As one can tell, I'm overly bitter about this subject. Who likes to think that their future government has dwindled so much that corruption in the government and people is so blatant? Neither try to hide their fault, and only push the blame. I like to think that people gave this power to our elected officials, by hiring them. When the people want something done, their elected official pushes their agenda in whatever arena they can and when it's all said and done, a majority vote is used. If the agenda wins, I guarantee that the public is whimsically unaware of the backlash that comes along with all of the votes gained. They are ignorant of the many dark alley way deals that are added to the original idea's bill. When someone finally does, it's an ugly process that involves senseless deaths during protests and the cycle continues. Adversely, the public is now expecting our government to take care of the public more than it was intended to (pushing more power into the government's hands). I fully believe that this constant turmoil between the public and government is what stops our potential. The Japanese have an insane technological growth rate on us, because the government realizes their future and constantly goes after it. The Chinese are a largely labored country and their government exploits that and America's constant want to produce an extremely fruitful future. In addition, there are numerous countries that are considered healthier than us, because their government embodies their countries values and pushes for it. We were originally a country based on life, liberty, and the pursuit of happiness, but as a country, how much have we really gained from working together?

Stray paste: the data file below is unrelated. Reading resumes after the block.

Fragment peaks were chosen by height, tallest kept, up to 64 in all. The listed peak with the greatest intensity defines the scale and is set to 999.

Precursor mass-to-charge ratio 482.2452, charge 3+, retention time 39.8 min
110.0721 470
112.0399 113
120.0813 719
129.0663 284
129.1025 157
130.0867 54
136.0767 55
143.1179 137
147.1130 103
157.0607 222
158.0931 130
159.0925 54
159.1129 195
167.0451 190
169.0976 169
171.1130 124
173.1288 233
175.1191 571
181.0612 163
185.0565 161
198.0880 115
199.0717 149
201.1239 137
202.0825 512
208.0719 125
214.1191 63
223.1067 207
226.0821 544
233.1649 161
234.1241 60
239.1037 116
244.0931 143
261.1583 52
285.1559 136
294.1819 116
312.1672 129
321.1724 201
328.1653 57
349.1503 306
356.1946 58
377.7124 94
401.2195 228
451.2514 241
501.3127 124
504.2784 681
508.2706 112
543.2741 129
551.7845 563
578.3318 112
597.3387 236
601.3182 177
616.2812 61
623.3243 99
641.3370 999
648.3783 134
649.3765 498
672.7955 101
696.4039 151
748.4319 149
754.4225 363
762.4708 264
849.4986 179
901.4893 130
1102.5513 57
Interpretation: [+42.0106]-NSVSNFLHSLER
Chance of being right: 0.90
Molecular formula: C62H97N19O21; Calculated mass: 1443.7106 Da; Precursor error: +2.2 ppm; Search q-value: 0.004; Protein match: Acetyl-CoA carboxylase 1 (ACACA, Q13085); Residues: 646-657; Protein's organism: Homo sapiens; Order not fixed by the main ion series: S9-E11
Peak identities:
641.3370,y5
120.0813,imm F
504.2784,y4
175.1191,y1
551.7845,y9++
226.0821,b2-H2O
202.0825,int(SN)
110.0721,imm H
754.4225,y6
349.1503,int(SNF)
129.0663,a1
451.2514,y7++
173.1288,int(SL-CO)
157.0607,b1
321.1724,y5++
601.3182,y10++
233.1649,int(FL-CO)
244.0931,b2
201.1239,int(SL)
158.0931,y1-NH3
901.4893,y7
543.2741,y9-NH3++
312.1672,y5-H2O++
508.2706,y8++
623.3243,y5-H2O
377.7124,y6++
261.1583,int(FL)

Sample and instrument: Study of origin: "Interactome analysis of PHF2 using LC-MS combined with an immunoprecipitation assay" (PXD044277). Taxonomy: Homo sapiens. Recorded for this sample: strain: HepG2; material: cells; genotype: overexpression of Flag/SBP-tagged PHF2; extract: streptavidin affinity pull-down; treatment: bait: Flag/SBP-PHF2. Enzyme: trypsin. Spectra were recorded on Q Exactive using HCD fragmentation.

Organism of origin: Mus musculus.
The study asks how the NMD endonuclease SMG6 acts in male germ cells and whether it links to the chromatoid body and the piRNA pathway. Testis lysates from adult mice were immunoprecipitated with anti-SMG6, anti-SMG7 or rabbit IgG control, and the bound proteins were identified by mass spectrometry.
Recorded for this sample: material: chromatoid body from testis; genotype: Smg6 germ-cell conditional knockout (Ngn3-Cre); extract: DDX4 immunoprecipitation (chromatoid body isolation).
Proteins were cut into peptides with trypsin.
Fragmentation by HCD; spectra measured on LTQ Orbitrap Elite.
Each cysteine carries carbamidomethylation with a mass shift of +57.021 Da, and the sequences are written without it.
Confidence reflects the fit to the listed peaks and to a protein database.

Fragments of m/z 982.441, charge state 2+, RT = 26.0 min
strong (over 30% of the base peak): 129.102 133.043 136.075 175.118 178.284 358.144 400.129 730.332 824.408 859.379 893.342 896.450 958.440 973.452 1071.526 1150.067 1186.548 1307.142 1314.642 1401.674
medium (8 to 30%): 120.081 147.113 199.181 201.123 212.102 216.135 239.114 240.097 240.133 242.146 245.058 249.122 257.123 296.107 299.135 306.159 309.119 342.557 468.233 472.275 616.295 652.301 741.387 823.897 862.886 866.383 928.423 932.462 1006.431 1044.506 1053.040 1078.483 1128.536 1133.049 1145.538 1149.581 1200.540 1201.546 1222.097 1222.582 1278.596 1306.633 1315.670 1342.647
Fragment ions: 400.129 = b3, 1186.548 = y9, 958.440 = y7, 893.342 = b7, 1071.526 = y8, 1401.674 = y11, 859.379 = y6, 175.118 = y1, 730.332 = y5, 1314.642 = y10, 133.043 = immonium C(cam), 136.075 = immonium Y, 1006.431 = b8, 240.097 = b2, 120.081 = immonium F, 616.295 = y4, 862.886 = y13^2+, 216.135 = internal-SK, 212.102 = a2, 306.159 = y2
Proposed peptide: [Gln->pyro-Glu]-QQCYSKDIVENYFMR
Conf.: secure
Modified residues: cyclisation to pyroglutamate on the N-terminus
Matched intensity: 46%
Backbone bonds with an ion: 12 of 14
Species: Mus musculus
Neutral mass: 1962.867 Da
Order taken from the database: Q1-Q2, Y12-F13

Mr. Winkle Wakes- (video)

I believe that in Mr. Winkle's happiness about the schools not changing, he is largely right. The schools are highly underfunded, and the most my high school and middle school had was a TV that broadcast major news events (9/11), watching movies, and daily announcements. This was about five years ago, and I highly doubt it has changed since. One educational tool that I think is a phenomenon in the classroom, is the Smart Board. One problem many teachers have is visibility of information for student. Chalk always seems to break and doesn't clean up well; similarly, dry erase markers can stain its white board or run out after minimal use. Both are constant costs (the dry erase markers especially). With a Smart Board, there is always clarity and its overall cost generally stops at its price. Sure, one might need a repair every once in a while, but every campus has a maintenance team, so what is to stop one from putting them through a Smart Board repair seminar?